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Home> Services> Mapping and GIS> Cartography/Mapmaking
Cartography / Mapmaking

 

Cartography/Mapmaking is the study and practice of making maps or globes. It applies the fundamental scientific procedures of accurate measurement, classification, and the identification of relationships, to create visual models of our complex world. Maps have traditionally been made using pen and paper, but the advent and spread of computers has revolutionized cartography.

Most commercial quality maps are now made with map making software that falls into one of three main types; CAD, GIS, and specialized map illustration software.

Maps depict, most commonly on a flat surface, the spatial organization of any part of the physical universe at any scale, and at the same time symbolize a wide variety of information, both static and dynamic. Whether it is a chart of outer space or a plan of a university campus, maps play an essential role in our everyday lives.

Maps function as visualization tools for spatial data. Spatial data is acquired from measurement and can be stored in a database, from which it can be extracted for a variety of purposes. Current trends in this field are moving away from analog methods of mapmaking and toward the creation of increasingly dynamic, interactive maps that can be manipulated digitally.

The cartographic process rests on the premise that there is an objective reality and that we can make reliable representations of that reality by adding levels of abstraction.

 

The Classification of Maps

 

There are many ways to classify maps, based on different criteria, such as scale, projection, or content. However, in the field of cartographic production, maps usually fall into two categories: base maps and thematic maps.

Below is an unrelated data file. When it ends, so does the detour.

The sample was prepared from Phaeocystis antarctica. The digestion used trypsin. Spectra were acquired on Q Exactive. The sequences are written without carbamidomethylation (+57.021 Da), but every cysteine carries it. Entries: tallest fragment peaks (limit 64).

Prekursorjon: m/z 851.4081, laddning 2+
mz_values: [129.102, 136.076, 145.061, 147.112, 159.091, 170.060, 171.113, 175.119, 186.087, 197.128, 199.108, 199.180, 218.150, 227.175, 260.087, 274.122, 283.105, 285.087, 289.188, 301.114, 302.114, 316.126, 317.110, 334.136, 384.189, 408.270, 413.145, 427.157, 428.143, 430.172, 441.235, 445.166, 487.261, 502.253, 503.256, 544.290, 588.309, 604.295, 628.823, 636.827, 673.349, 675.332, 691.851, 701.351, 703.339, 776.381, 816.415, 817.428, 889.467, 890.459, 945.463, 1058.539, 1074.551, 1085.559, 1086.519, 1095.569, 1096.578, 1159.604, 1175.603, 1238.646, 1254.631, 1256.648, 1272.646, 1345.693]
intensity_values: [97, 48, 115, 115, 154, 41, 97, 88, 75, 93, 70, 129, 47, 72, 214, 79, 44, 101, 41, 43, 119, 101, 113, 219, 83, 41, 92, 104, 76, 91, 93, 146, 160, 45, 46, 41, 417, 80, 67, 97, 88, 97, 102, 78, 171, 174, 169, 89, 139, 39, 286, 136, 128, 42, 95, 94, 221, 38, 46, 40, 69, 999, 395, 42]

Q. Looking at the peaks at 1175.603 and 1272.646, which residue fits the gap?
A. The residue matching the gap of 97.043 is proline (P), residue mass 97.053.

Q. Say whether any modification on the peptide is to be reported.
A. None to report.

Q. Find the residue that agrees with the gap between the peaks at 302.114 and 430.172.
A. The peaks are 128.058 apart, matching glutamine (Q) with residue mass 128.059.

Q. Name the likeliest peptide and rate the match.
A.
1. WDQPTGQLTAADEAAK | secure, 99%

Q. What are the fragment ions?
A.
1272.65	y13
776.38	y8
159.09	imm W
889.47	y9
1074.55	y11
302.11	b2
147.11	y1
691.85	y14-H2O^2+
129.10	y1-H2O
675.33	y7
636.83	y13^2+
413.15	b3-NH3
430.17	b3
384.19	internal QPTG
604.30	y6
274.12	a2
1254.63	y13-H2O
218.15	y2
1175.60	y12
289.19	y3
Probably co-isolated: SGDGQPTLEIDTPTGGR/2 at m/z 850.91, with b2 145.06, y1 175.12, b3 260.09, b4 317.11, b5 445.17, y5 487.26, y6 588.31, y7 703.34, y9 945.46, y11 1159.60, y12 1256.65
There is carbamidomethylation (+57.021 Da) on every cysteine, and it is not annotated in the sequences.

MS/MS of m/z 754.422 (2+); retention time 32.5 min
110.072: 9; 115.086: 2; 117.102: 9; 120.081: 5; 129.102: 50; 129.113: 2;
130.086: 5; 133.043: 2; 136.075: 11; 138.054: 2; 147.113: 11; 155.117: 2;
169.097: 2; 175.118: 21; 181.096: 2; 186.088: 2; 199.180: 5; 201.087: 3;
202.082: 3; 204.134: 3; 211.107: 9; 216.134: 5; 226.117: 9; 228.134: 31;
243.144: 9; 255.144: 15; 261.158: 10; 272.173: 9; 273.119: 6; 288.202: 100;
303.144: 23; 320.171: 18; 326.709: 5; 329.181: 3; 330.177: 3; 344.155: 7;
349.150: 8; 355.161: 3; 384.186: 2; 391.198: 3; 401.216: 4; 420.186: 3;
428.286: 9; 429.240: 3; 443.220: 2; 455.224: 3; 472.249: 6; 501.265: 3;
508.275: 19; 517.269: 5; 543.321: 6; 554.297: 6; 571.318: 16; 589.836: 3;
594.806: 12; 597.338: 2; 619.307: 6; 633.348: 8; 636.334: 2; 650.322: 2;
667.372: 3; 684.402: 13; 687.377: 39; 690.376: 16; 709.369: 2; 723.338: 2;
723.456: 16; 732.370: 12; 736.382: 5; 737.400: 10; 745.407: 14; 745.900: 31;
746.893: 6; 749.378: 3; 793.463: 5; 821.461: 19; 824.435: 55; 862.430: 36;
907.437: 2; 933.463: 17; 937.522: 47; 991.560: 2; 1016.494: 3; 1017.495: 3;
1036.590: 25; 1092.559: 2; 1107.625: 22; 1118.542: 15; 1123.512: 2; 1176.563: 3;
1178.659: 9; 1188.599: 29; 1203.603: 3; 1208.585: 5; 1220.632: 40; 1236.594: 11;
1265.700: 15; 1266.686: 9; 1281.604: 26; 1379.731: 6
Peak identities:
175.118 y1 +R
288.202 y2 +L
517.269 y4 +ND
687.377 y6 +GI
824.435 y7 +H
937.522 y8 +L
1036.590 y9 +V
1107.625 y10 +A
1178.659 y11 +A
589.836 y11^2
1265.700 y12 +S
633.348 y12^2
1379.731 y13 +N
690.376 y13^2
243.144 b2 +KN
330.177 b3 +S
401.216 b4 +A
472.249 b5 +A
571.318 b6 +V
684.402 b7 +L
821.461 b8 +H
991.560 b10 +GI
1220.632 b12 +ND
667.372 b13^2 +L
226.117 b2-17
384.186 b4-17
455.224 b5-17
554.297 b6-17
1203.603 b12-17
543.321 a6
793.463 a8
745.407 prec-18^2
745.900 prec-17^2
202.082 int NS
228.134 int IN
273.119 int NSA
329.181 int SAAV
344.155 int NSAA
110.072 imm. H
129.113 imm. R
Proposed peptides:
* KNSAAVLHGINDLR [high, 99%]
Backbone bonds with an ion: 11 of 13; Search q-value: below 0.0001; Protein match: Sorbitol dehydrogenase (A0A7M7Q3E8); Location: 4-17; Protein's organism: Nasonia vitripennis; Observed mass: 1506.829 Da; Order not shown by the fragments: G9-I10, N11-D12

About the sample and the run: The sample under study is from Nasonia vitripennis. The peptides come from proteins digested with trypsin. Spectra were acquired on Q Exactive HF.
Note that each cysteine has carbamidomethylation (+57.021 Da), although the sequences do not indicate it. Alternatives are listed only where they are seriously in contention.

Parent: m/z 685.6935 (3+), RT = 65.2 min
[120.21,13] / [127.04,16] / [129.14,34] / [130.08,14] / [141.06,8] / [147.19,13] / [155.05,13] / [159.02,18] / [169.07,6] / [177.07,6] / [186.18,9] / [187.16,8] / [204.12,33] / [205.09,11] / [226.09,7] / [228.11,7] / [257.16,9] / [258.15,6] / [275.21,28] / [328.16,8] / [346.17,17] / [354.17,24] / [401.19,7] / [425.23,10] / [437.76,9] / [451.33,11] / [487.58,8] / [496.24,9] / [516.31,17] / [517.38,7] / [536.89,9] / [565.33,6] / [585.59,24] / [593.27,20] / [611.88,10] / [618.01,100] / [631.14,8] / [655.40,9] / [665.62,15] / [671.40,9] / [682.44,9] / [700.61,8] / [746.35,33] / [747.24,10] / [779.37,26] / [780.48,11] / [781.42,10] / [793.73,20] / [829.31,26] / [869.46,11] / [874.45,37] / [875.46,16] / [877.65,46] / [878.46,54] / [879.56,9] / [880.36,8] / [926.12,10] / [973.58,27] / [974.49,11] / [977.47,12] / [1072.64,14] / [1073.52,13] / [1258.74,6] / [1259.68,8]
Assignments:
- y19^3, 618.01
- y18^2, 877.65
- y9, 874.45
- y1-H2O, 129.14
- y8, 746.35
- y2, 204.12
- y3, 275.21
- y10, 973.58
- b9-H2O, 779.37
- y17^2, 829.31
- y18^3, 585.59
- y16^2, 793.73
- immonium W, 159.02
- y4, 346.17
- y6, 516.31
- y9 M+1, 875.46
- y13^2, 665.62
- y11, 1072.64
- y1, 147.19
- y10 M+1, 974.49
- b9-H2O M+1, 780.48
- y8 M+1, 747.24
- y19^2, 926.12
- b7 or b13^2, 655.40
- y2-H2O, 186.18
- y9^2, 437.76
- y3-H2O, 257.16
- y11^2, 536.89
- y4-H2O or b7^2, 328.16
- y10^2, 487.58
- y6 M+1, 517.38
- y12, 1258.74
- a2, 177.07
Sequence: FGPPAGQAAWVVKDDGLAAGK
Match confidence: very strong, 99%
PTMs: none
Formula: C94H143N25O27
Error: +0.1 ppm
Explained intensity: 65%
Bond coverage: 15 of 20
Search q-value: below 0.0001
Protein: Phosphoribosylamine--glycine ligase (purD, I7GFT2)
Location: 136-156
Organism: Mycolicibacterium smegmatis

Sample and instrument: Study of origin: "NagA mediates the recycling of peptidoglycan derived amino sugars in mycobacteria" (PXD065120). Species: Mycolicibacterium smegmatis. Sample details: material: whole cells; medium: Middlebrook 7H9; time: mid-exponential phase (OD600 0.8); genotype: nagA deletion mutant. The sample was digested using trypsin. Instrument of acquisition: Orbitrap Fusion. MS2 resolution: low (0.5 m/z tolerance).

Thematic Maps

 

Thematic Maps show the spatial distribution of a wide variety of qualitative and quantitative information. In fact, almost any subject that can be expressed as a geographical distribution can be mapped.

Qualitative thematic maps depict the distribution of nominal data (data which is classified without hierarchy). Examples of this type of map would show the location of different types of precipitation (for example, rain, snow, hail), vegetation or employment. Quantitative thematic maps are more complex, and involve the location of ordinal, interval, and ratio data.

Ordinal data provides the map user with information about rank or hierarchy, for example, a map showing populated places classified as either city, town or village. Maps symbolizing interval or ratio data provide more precise information. They employ a scale of measurement, usually described in the map legend. For example, a rainfall map indicating the number of millimetres per year in different locations, would illustrate interval data.

 

Base Maps

 

Base Maps depict fundamental information about the Earth's surface such as landforms and drainage. They also symbolize landmark features like roads, railways, populated places and buildings.

Many features are also identified by geographical names and labels. Maps that provide only 2-dimensional information are called planimetric, whereas those that also depict elevation are called topographic Base maps are produced at various scales, covering a wide range of areas, such as provinces, countries, continents or the entire world.

Often, maps are available as a series, such as the 1:50 000 and 1:250 000 scale National.

 

How Maps are used

 

There are common patterns to the way humans perceive and organize their environment. In the process of responding to the demands of society, over the centuries people have unknowingly
created spatial structures, which in turn have modified the environment. (Unplanned transportation networks are one example of such structures.)

Cartography helps us to describe systematically, human activity in terrestrial space. This is even more feasible with digital cartography. By mapping thematic information and overlaying these layers of data in a GIS (Geographical Information System), we are able to analyze human spatial activity.

Knowledge gained from this technology allows us to detect problems and plan strategies to manage our environment more successfully.

Some maps are produced for specialized purposes. They usually occur in a series, often with a common scale.

 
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